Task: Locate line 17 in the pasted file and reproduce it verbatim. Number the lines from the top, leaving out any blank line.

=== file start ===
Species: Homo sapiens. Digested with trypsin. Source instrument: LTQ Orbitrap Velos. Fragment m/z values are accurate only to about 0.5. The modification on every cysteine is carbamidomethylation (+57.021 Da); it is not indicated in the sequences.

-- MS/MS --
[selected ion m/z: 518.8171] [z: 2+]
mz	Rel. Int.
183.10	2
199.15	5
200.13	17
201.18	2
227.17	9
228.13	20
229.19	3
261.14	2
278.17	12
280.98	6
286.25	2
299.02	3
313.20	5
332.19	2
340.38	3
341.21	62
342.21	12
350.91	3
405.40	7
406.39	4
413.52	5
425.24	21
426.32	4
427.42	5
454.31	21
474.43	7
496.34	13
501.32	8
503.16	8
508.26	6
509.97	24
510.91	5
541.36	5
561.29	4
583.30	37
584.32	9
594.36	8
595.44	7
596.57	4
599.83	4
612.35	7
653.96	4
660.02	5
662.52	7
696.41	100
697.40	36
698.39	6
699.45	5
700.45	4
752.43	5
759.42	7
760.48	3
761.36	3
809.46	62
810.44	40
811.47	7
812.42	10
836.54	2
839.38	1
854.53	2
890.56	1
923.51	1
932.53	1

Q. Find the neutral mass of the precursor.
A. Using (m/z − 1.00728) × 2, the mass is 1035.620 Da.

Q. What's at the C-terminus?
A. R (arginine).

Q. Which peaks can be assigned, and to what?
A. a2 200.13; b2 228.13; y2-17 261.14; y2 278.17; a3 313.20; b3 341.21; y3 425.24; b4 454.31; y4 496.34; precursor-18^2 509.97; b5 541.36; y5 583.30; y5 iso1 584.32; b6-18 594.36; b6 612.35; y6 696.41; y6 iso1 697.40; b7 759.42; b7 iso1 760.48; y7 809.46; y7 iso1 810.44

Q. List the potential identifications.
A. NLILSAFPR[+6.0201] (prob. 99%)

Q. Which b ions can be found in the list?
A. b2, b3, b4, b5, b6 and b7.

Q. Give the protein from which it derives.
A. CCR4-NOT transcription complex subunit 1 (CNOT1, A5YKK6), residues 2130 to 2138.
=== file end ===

313.20	5